The Food Crisis is Off!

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October 7, 2008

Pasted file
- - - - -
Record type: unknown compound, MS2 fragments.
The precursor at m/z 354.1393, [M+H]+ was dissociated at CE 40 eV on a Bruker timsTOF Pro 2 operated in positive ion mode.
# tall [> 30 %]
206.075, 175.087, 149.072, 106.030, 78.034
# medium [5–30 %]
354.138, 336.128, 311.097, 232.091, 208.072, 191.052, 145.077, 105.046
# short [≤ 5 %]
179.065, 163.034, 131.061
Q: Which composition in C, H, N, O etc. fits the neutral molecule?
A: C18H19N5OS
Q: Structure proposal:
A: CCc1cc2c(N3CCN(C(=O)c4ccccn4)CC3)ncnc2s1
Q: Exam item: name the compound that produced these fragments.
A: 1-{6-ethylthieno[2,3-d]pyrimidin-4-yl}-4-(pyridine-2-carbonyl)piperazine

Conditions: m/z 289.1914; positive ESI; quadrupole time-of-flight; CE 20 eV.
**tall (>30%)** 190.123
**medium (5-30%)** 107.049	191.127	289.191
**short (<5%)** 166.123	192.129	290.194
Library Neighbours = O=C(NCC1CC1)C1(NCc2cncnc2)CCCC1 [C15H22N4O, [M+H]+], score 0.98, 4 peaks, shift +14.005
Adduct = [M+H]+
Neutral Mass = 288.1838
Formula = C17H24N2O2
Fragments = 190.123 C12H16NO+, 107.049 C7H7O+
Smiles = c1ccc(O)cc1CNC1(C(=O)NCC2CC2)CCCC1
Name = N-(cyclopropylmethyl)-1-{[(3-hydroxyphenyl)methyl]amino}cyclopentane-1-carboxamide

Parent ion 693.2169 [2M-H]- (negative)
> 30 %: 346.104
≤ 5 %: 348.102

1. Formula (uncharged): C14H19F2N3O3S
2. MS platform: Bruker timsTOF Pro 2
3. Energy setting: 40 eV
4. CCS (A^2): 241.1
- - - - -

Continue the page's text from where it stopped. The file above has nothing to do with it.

"There is enough food in the world – the real debate should be about the global division of foods and welfare" said the main speaker, senior researcher Mr Henning Otto Hansen, at the opening day of the international congress in Copenhagen, hosted by Grønttorvet København, with 30 nations within WUWM (the World Union of Wholesale Markets) attending. The Danish EU agricultural commissioner, Mrs Marianne Fisher Boel, addressed in her opening speech, via a video link, the 150 participants from 30 different nations directly. She pointed out the significant responsibility that the European food markets have when it comes to ensuring European consumers eat more fruit and vegetables, thereby improving the national health. "Children and youngsters in the European countries eat far too few fruit and vegetables. The EU and the individual governments have a direct responsibility to provide these children and youngsters with healthy eating habits, which in turn will secure them a healthy life. That is why we now launch the European School Food Programme, where fruit and vegetables play an important role. It is my hope that all the European governments will back this initiative and make sure that the children and youngsters receive healthier food in their schools" said Mrs Fischer Boel in her address to the congress participants. The main speaker of the congress on the opening day, Mr Henning Otto Hansen, senior advisor at Copenhagen Business School and an international expert on global production of food, put emphasis on the reasons for and the patterns in the international food crisis, which the world has experienced the last couple of years, and which has taken a lot of media attention. His conclusion was sharp: "The food crisis is off! Globally, the supply of foods is rising again, and we are now seeing the first signs of a drop in the prices. The farms are cultivating larger acres of land, they are using more fertilizers, and the yields are growing. Globally, we now have the capacity to produce foods for about 12 billion people. This means that the global food crisis will only last one or two more years" said Otte Hansen. However, he stressed what the real food problem in the world is about: "food crisis is a problem, particularly in the under developed countries. There is enough food, but the price level touch upon the welfare and division problem, which is a very central point in the discussion." Another central point in Mr Henning Otte Hansen’s speech was the strong globalisation, also within production and trade of foods. He does not think that either the food nor the energy crisis will stop the globalisation: The trade across borders will grow, we will experience more mergers across border, and more international investments will be made as well as more outsourcing of food production will take place. "Particularly in the western countries, we will become increasingly more dependant of foreign foods. We will become increasingly more global consumers, who demands global products" he said. A large part of the cut flowers, of which the majority is sold in rich, western European countries, has moved to Africa where the wages are low and the climate is excellent for growing flowers. Countries such as Kenya, Zambia and Uganda are today home to large production of cut flowers – a production which used to be in Denmark and Holland. It is particularly Dutch capital backing the production in Africa where cut flowers are returned by airplane from Africa to Europe. As soon as the flowers are ready for sale they are distributed to the European market though Holland. "This development is a clear result of globalisation, and an appropriate question one could ask is if this flight traffic is an expression of sustainability and environmental consciousness, seen from a CO2 balance point of view". Later in the day, four international experts from Belgium, Holland, the USA and China presented statements on trends and opportunities in world trade of fruit and vegetables, rhe international retail sector, the global trade of fish and shell fish and the global trade of flowers and plants.